The CARES act puts the interest rate for federal student loans at 0% until December 30th and there are no mandatory payments for student loans until that time.

I owe $32,000 in federal loans, normally at an interest rate of ~4.6%.

I owe $60,000 in private loans, at interest rates ranging from >6% to <11%.

If I'm trying to best take advantage of the CARES Act and reduce the total amount I'll be paying (I plan on continuing to pay more than the minimum even after Covid-19), should I:

  1. Pay the minimum for the private loans and pay as much as possible of the federal loans, so that when the interest starts accruing again next January, it will be accruing on less. Also, when the interest starts accruing I would go back to paying the minimum for federal loans and making extra payments to the higher interest private loans.
  2. Don't pay the federal loans while CARES Act is in effect and pay as much as possible to the private loans, paying everything more than the minimum to the private loans with the highest interest. This way I pay off the loans with the highest interest fastest and they have the least amount of time for the interest to accrue.
  1. Another option I didn't think of. I'm open to options haha.
  • Don't your federal loans have less interest no matter whether they're currently accruing it or not? Commented Aug 14, 2020 at 18:45
  • @user253751 Yes, my federal loans are normally around 4.6% while my private loans range from over 6% to less than 11%. I know that normally its better to pay off the loans with the higher interest rate, but normally you don't know that interest rate for a loan is going to increase on a certain date by a certain amount so my question is: since I know the interest rate for fed loans will go up 4.6% in January, would it be more advantageous to pay off as much as possible of them before the interest rate goes up or to continue focusing on the higher interest private loans.
    – Marcellus
    Commented Aug 14, 2020 at 18:54
  • 3
    Well the 4.6% loan is always going to be the lowest interest rate therefore you should pay it off last no matter whether the interest rate is currently down or up! I'm not sure why the fact that it's going to go up will be important for you - because even after it goes up, you should still pay it last! Commented Aug 14, 2020 at 18:56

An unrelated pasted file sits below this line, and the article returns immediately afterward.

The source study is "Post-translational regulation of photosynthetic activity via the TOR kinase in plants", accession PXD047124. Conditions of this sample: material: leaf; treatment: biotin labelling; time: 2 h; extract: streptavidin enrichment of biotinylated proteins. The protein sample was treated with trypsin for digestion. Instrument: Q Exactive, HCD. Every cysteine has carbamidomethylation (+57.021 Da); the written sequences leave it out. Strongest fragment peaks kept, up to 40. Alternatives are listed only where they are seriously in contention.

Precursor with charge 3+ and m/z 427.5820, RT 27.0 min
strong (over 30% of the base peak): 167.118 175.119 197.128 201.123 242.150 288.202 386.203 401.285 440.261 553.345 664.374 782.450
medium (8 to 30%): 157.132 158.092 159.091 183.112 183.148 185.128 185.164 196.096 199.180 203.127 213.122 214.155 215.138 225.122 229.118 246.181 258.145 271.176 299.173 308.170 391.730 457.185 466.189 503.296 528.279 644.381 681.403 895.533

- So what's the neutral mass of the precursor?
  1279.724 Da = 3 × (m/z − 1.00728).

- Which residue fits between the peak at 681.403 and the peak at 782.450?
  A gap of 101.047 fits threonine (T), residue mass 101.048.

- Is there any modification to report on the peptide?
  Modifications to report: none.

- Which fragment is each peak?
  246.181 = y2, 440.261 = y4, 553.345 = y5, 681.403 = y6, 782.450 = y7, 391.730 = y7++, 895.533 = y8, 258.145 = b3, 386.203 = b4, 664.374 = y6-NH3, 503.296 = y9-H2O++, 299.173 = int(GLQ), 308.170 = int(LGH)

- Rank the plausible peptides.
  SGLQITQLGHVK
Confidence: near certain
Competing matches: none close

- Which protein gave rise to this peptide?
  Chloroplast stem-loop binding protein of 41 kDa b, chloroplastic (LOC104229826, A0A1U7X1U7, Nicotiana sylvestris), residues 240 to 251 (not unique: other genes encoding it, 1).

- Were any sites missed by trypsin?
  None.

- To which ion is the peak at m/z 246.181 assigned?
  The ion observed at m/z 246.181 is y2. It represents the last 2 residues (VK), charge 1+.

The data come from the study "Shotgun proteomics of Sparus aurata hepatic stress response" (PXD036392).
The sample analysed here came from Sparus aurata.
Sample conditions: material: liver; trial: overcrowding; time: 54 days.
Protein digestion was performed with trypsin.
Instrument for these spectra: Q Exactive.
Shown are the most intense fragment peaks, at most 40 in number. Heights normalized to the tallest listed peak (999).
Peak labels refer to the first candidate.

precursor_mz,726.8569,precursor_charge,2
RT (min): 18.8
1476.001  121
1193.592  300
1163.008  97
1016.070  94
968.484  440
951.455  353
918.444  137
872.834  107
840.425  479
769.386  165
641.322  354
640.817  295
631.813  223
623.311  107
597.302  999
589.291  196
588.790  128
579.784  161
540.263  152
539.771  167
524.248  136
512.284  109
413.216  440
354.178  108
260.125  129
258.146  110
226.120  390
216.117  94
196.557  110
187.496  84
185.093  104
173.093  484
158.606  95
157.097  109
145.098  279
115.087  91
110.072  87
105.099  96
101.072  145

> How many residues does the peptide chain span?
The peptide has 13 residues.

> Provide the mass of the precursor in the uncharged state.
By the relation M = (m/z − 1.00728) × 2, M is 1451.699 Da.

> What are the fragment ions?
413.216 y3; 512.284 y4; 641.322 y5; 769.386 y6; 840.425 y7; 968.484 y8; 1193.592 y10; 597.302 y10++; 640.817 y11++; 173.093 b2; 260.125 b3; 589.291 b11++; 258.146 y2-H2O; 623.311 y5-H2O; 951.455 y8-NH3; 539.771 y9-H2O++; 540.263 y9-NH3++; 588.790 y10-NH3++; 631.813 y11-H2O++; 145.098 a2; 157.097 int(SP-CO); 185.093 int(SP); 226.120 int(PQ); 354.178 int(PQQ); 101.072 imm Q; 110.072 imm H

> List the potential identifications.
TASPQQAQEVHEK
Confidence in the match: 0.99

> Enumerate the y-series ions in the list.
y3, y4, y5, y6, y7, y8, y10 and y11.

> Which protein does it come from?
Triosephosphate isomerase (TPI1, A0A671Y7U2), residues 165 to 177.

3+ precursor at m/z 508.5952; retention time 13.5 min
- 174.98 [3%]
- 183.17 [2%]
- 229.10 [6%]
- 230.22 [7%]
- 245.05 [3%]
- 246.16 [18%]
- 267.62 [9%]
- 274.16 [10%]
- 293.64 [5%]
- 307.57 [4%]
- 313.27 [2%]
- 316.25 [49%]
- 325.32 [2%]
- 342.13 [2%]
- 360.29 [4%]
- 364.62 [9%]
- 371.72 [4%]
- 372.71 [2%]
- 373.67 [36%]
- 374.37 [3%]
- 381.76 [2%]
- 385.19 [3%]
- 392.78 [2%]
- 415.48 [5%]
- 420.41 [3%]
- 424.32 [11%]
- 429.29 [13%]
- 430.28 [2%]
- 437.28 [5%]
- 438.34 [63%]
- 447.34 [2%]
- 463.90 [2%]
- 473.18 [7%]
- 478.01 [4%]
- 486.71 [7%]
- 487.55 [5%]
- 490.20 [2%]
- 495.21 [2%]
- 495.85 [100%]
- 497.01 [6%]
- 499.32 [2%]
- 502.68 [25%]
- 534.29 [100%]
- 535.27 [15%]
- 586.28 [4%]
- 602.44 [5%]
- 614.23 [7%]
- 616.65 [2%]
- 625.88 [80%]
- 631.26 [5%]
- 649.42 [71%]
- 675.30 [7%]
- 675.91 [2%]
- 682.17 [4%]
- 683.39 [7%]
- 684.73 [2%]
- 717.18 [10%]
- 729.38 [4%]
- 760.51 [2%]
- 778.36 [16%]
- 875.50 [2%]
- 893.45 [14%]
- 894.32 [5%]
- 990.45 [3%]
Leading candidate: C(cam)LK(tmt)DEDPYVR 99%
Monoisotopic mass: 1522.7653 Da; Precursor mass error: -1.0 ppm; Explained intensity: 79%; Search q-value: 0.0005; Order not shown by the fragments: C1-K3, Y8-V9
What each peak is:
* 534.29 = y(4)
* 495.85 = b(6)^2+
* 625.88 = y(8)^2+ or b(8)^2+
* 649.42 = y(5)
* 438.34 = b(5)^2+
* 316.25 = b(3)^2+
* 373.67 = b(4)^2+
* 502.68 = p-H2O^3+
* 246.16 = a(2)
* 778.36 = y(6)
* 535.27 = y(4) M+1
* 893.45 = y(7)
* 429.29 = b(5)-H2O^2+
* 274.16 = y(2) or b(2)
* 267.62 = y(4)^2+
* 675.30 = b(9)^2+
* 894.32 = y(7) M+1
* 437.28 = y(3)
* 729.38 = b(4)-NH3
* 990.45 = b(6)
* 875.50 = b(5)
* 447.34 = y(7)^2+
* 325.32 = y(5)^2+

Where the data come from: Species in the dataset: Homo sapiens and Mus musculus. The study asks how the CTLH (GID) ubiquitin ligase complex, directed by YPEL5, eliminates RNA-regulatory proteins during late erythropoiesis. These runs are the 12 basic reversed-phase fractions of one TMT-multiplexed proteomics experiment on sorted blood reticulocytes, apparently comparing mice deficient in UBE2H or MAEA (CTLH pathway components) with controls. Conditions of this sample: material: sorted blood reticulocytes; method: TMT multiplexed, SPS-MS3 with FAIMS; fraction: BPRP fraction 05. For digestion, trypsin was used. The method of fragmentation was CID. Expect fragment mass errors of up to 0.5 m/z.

• @user253751Okay gotcha. I think I was just overthinking it. Thanks! If you submit that as an answer to the question I'll mark it as correct!
    – Marcellus
    Commented Aug 14, 2020 at 18:57
  • Does this answer your question? Why would anyone want to pay off their debts in a way other than "highest interest" first?
    – Brady Gilg
    Commented Aug 14, 2020 at 19:05

2 Answers 2


Your federal loans have the lowest interest rate even after they start charging you interest again.

Therefore, after they start charging you interest again, you'll still be paying them off last.

And right now, they're even cheaper than that! They're even cheaper than a level of cheapness that would make you pay them off last! So why wouldn't you pay them off last?


Mathematically, every dollar you pay toward debt is "paying off" interest at the rate of that debt (even if the interest is accruing but is deferred), so you should pay off the highest interest rate debts first, all else being equal.

This is all contingent on you paying as much as possible towards the debt. If you were to instead just pay the minimums on the private debt and use the forbearance for other expenses, it would be a different story.

Now, if the federal loans were to start accruing interest at, say, 20% after the grace period, then it would be a different story (which is why credit card statement balances should be paid off in full each period if at all possible). Then you would pay them off to avoid having that huge bump in interest after the grace period.

  • the first para is a great insight, thanks for that!
    – Fattie
    Commented Aug 14, 2020 at 19:14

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